Oil and water don’t mix, but a special additive helps blend them with an endless number of potential uses, including delivering medicine intravenously, increasing the potency of vitamins, cleaning up environmental spills and flavoring drinks.
Alachua-based NanoSonic Products is leading the way in producing the additives, known as cyclodextrins, in large quantities at low costs.
“We’ve tapped a way to produce cyclodextrins in a powder form through an easier and faster process,” says President and CEO Rick Strattan. “My dream is to do as much good as I can for the end-user.”
NanoSonic, one of a family of companies under the umbrella of CTD Holdings, Inc., has begun producing cyclodextrin-complex powder with its one-of-a-kind pulse dryer specially designed for this purpose.
The pulse dryer, purchased from Pulse Combustion Systems, enables NanoSonic to produce the powder for as low as 10 cents per pound of water that’s evaporated, 1 percent of the $10 typical of freeze-drying.
The machine shoots a 900 degrees Fahrenheit jet of air at 500 mph, flash drying the cyclodextrins.
Jeffrey Tate, Pulse’s former president and general manager, has joined NanoSonic as its president and CEO. “There’s been no place to go if you want a ton of cyclodextrins,” Tate says. “I see the potential for this company to grow tremendously and provide a lot of good paying jobs in the community.”
As part of its plan to be a cutting-edge business, the company has installed a solar electric renewable energy system that provides all of its electric power needs, Tate says. The U.S. Department of Agriculture awarded the company a $45,000 grant for the 34-kilowatt solar photovoltaic array, covering 25 percent. The USDA also provided a $39,000 grant for a solar installation at Wendell’s Ace Hardware in Bronson.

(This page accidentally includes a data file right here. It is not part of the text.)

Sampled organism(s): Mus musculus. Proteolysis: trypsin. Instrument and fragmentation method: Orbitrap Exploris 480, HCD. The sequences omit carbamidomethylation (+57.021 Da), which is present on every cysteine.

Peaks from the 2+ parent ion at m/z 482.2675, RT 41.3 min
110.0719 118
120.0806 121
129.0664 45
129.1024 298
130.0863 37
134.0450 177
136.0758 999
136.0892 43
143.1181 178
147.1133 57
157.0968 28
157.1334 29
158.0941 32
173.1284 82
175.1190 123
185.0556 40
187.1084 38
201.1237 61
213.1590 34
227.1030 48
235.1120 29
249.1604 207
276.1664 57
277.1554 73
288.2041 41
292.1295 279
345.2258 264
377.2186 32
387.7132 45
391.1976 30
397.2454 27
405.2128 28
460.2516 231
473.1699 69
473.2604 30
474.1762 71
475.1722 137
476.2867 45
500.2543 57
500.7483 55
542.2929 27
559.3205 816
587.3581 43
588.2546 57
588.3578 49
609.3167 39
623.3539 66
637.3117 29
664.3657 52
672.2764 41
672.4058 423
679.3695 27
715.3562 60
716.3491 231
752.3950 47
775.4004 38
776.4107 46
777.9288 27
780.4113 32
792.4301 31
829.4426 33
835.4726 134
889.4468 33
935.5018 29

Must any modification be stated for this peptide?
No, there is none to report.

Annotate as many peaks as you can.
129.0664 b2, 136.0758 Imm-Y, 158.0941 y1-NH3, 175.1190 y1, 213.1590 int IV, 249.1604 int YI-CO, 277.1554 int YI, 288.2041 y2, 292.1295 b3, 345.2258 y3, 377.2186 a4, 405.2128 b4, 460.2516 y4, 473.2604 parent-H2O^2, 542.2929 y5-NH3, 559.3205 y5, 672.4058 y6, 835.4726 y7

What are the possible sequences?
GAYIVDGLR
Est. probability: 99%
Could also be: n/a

Solar Impact of Gainesville was the solar contractor for both projects.
Scientists all over the world are conducting research on the uses of cyclodextrins, which make fats and some other substances water-soluble.
One use is treating children suffering from the rare disease Nieman Pick Type C—known as childhood Alzheimer’s disease.
NanoSonic is providing cyclodextrins used in intravenous fluids that help remove cholesterol from children with the disease. The treatment is being used successfully to treat twin girls who have the disease.
“We’re helping reduce the cost of the treatment, which has been running $25,000 a year per child,” Strattan says.
The treatment was featured in a Wall Street Journal article, which noted that the Ara Pareghian Medical Research Foundation, named for the former Notre Dame football coach, supports research on the treatment. Pareghian lost three grandchildren to childhood Alzheimer’s.
Another emerging use of cyclodextrins is to form compounds that increase the amount of vitamins that the body absorbs. Many of today’s vitamin supplements aren’t absorbed by the body.
When Strattan founded the company in 1990, cyclodextrins were not well-known, he says. In the early years, his main customers were researchers who needed relatively small amounts of cyclodextrins.
CTD Holdings is approaching $1 million in annual sales, and it expects a massive increase as it provides cyclodextrins at reduced costs and their uses increase.
The company moved into a 10,000-square-foot building near the Progress Corporate Park this summer. It plans to add another pulse drying machine and to build additional buildings at its site as demand increases, Tate says.
The company is publicly traded on the OTCQB Exchange under CTDH.
NanoSonic, a member of the CTD Holdings family of companies
14120 N.W. 126th Terrace, Alachua
www.ctd-holdings.com • 386-418-8060